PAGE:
Farmer veteran Matt Soldano started Southtown Farms in Blairstown, N.J., after serving in the U.S. Marine Corps.

Farmer veteran Matt Soldano started Southtown Farms in Blairstown, N.J., after serving in the U.S. Marine Corps.

When was the last time you thanked a veteran? In New Jersey, one way you can thank them is buying fruits, vegetables and other agricultural products from a veteran farmer.

Thanks to a national program called Homegrown By Heroes (HBH), New Jersey farmers who have served in the military have the opportunity to brand their agricultural products with a label that lets consumers know a veteran produced them. The Homegrown By Heroes label was created in 2013 by the Kentucky Department of Agriculture, and in 2014 the program partnered with the California-based Farmer Veteran Coalition to launch it nationwide.

“The HBH label empowers farmer veterans by giving them a tool to highlight their agricultural efforts,” says Aaron Magill, Army veteran and manager of the Homegrown By Heroes label at the Farmer Veteran Coalition. “It can become a badge of honor. It gives them the ability to create their own brand and recognizes the amazing work they are able to achieve post- military service.”

So far, there are 540 certified Homegrown By Heroes member farmers nationwide, including those in New Jersey. Magill says the organization is actively recruiting members from the Garden State.

“We’d like to see many more in such an agriculturally prominent state,” he says.

Farmer veteran Matt Soldano started Southtown Farms in Blairstown, N.J., after serving in the U.S. Marine Corps.Southtown Farms

Farmer veteran Matt Soldano from Ramsey, N.J., served in the U.S. Marine Corps from 2002 to 2006 and was deployed to Iraq from 2004 to 2005.

“The old saying that combat is 98 percent boredom and 2 percent sheer terror is pretty accurate,” Soldano says of his time overseas. “You sit and wait a lot, and then things get scary when stuff hits the fan.”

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After he got out of the Marines in 2006, he married his wife, Deanna, and was “looking for direction in life.”

“I had a purpose the last four years in the military, and I wanted something meaningful to do once I was back home,” he says.

Soldano moved to Mahwah to live on Deanna’s family’s small farm, and his father-in-law gave him a few chicks. Before long, six chickens turned into 12, and 12 turned into 36.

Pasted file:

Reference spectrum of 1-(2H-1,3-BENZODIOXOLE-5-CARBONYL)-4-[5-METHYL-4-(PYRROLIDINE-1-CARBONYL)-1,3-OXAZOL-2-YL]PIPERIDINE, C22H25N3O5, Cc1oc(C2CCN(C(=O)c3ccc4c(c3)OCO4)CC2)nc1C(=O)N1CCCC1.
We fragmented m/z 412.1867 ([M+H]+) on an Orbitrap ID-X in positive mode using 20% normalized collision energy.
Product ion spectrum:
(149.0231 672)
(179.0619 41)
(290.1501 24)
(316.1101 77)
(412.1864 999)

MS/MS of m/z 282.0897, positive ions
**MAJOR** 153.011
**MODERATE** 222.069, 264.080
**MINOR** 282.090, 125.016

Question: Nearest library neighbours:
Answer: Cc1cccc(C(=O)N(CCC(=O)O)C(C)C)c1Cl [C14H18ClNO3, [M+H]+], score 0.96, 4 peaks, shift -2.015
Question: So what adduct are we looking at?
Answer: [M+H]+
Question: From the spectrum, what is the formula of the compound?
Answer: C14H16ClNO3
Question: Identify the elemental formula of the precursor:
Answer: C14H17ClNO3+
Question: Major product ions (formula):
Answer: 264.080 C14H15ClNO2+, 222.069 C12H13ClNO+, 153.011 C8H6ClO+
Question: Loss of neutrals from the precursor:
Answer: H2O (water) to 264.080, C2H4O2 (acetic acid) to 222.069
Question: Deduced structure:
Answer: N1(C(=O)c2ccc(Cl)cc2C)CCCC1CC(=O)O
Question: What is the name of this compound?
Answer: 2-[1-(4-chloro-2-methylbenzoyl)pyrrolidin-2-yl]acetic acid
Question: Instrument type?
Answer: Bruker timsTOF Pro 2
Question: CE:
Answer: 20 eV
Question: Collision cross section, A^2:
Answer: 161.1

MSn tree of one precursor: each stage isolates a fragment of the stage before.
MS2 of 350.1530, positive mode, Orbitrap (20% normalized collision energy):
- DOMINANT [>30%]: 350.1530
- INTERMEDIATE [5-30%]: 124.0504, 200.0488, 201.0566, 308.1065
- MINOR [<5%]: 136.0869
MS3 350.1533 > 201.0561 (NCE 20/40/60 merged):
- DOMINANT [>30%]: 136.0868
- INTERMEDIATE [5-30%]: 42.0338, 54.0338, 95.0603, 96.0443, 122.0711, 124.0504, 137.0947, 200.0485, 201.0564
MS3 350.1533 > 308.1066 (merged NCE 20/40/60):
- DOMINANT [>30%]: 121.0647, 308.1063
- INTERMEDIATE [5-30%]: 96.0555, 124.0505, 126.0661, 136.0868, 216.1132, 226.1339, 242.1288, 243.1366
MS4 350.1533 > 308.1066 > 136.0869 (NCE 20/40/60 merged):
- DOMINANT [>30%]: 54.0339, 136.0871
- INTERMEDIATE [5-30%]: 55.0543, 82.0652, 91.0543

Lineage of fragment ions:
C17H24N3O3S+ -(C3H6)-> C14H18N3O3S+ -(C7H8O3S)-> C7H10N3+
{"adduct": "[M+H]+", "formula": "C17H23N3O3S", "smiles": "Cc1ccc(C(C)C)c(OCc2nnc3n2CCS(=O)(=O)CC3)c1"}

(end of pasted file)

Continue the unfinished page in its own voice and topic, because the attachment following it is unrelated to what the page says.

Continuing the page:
“I was getting a lot of eggs, so I started selling them at the farmers market. I would sell out in 20 minutes,” Soldano says. “I realized people really want homegrown food.”

Soon he started raising more chickens for meat and later added turkeys. He started Southtown Farms LLC in 2010 with the help of a $10,000 grant from the Farmer Veteran Coalition. In 2015, Soldano raised 800 laying hens, 4,000 broilers, 200 turkeys and 150 hogs.

His product line includes three varieties of bacon, 10 varieties of sausage, hot dogs, jerkies, a full line of poultry cuts, turkey parts and whole turkeys. His operation includes beef cattle as of 2016.

“Farming has been therapeutic,” Soldano says. “I suffered from post- traumatic stress disorder when I got out of the military, and on rough days, I can go outside and run around with the pigs or put my hands in the dirt. It helps you work through problems in your mind. I wouldn’t be where I am today if it weren’t for farming.”

Soldano labels all his products with the Homegrown By Heroes label. He says it has attracted a lot of customers.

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“Farmers market customers will find out I’m a veteran, and even if they aren’t specifically interested in what I’m selling, they’ll say, ‘I’ll buy a package of sausage from you,’ ” he says. “Then they come back the next week asking for more. They are interested in our story – who we are and what we do.”

Magill says agriculture speaks to veterans because it can be cathartic in nature.

“There is a creative process that goes into farming. Most of all, it’s the sense of purpose one gains from knowing they are doing something that matters every day,” Magill says. “Providing food for their communities and families is empowering, and what farmer veterans do makes a positive and tangible difference. It is literally trading one noble profession for another – the farmer veteran goes from protecting our country to feeding it.”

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